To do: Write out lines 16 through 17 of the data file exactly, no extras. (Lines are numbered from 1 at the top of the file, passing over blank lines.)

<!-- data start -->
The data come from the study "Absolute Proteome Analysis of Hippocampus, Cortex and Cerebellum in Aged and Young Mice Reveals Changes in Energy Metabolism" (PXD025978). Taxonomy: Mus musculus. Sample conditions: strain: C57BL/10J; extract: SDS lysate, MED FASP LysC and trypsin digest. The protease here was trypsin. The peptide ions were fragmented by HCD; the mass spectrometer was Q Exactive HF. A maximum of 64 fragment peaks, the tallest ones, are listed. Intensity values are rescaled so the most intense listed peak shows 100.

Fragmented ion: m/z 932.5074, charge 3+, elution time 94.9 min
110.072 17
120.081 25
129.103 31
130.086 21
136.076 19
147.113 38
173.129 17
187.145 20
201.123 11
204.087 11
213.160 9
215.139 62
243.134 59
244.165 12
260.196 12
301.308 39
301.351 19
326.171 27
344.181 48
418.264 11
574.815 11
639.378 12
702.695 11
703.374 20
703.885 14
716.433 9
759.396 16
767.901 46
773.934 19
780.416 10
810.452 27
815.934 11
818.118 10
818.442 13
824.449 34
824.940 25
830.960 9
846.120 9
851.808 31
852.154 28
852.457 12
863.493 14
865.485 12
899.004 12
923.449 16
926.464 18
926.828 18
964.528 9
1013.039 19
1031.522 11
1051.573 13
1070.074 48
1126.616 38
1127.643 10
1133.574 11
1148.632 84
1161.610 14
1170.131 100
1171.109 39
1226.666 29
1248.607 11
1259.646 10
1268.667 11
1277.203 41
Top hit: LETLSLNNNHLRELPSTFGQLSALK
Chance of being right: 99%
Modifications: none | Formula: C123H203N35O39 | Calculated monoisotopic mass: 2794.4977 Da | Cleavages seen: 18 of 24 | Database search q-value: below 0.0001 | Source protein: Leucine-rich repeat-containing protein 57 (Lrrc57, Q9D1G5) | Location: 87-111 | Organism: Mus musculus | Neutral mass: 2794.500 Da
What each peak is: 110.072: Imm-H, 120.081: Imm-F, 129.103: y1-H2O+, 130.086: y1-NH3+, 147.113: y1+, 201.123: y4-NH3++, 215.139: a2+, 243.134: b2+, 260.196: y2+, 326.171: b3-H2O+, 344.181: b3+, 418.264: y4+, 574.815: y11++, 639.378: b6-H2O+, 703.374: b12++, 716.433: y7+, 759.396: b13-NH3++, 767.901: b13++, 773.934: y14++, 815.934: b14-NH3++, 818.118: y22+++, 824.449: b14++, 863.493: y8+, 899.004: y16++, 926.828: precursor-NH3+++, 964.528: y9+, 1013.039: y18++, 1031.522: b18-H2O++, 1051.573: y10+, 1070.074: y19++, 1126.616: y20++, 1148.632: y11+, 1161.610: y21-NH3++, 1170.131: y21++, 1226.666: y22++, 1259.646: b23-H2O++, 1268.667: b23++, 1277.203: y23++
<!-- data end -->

244.165 12
260.196 12